Seth Godin's announcement that he is forsaking traditional publishing is big enough news that Jeffrey Trachtenberg made note of it in the Wall Street Journal today. I did not learn anything too substantive from Godin's post beyond the fact that he is much more knowledgeable about publishing than I'd thought--I'd never known he spent so many years on the inside of the industry working as a book packager (read Godin's post to learn more about what packagers do).


I think Godin is a great example of one kind of author for whom pursuing this route--essentially, self-publishing his own work, with the support of a variety of different service providers (To do what? Well...most likely a lot of the functions now being filled or paid for by his publisher!)--makes good sense. Any author who has a big audience--Trachtenberg quotes Godin saying his blog has 438,000 followers--can leverage that installed user-base, as it were, to change the terms of how he pursues that audience. Godin built that audience over many years using his blog, live appearances, and other means, but also with a lot of investment from his publisher.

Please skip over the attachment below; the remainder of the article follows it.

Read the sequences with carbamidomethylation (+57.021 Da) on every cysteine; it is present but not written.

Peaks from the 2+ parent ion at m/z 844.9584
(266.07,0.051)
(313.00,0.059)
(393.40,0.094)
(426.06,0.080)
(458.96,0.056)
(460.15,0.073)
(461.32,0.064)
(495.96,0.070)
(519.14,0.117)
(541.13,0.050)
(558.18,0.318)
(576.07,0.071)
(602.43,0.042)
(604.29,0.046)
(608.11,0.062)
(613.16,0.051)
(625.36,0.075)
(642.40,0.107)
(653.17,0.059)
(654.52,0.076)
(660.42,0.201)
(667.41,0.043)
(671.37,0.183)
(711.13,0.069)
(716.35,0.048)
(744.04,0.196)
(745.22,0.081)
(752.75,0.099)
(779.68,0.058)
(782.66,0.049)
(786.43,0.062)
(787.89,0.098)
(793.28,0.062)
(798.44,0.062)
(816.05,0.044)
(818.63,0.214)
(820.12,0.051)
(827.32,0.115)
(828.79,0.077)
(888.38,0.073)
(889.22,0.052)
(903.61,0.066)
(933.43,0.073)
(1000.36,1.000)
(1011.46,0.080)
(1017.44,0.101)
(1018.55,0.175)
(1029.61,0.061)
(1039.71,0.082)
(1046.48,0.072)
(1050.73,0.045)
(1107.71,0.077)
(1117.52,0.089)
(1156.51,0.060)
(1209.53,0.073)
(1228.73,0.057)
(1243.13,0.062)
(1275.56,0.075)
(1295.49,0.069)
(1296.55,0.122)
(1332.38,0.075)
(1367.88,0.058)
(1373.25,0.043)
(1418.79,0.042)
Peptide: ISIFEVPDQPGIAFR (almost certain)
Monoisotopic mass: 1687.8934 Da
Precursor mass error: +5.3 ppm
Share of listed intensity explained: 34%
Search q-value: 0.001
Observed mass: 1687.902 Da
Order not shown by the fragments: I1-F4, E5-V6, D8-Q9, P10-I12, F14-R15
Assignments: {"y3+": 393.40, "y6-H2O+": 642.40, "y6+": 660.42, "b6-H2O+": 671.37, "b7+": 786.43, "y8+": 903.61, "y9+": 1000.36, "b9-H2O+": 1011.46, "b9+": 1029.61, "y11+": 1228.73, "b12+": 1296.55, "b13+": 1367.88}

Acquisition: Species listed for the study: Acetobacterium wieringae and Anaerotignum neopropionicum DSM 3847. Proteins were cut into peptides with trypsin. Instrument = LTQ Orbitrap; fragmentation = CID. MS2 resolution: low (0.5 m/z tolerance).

The key word here is leverage. Authors who have big followings and strong sales have a lot of leverage vis a vis the traditional publishing/bookselling industry. Those authors can use this leverage to negotiate a reconfigured relationship with publishers and booksellers, which is essentially what Godin is pursuing here (I look forward to learning more about how this works out for him in the months ahead). Traditionally, for the past 40 years or so, popular authors have used that leverage for another purpose: to command high advances (essentially, guaranteed upfront money). It's a fairly simple trade-off, and one that digital networked technology has made considerably simpler over the past decade. Look for a lot of well-known authors to start exploring similar avenues. Does this pose a huge threat to business as usual for the big publishers, and big booksellers? Absolutely.

But what of those innumerable authors who do not already have a Godin-sized audience? What sort of leverage do they have? Moreover, what resources do they have to invest in building the sort of audience Godin has accumulated--again, with the considerable help of his publisher? These are the sorts of authors for whom companies like Agate will continue to be a better option for publishing their work for a long while to come. Self-publishing remains a poor choice for the vast majority of authors who don't have Godin's following--or, just as important, his extensive publishing know-how. And if you think that traditional publishing is set up in a way that's unfair to authors, well, wait until you get a chance to survey the self-publishing landscape.